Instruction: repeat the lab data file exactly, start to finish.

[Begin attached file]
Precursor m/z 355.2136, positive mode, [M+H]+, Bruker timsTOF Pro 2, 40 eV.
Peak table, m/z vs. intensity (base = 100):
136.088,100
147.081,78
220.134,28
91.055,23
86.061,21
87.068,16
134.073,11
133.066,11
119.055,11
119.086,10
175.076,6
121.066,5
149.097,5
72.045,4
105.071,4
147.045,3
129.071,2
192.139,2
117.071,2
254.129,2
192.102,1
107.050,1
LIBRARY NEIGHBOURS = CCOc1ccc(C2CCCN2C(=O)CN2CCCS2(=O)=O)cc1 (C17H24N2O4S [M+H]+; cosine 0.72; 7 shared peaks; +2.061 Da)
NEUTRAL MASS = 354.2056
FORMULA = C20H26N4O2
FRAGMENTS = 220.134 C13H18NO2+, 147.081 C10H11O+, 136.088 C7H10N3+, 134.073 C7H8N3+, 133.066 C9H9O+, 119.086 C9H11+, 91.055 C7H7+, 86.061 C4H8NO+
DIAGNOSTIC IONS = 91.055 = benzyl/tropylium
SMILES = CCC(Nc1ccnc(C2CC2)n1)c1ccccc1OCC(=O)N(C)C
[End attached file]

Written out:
Precursor m/z 355.2136, positive mode, [M+H]+, Bruker timsTOF Pro 2, 40 eV.
Peak table, m/z vs. intensity (base = 100):
136.088,100
147.081,78
220.134,28
91.055,23
86.061,21
87.068,16
134.073,11
133.066,11
119.055,11
119.086,10
175.076,6
121.066,5
149.097,5
72.045,4
105.071,4
147.045,3
129.071,2
192.139,2
117.071,2
254.129,2
192.102,1
107.050,1
LIBRARY NEIGHBOURS = CCOc1ccc(C2CCCN2C(=O)CN2CCCS2(=O)=O)cc1 (C17H24N2O4S [M+H]+; cosine 0.72; 7 shared peaks; +2.061 Da)
NEUTRAL MASS = 354.2056
FORMULA = C20H26N4O2
FRAGMENTS = 220.134 C13H18NO2+, 147.081 C10H11O+, 136.088 C7H10N3+, 134.073 C7H8N3+, 133.066 C9H9O+, 119.086 C9H11+, 91.055 C7H7+, 86.061 C4H8NO+
DIAGNOSTIC IONS = 91.055 = benzyl/tropylium
SMILES = CCC(Nc1ccnc(C2CC2)n1)c1ccccc1OCC(=O)N(C)C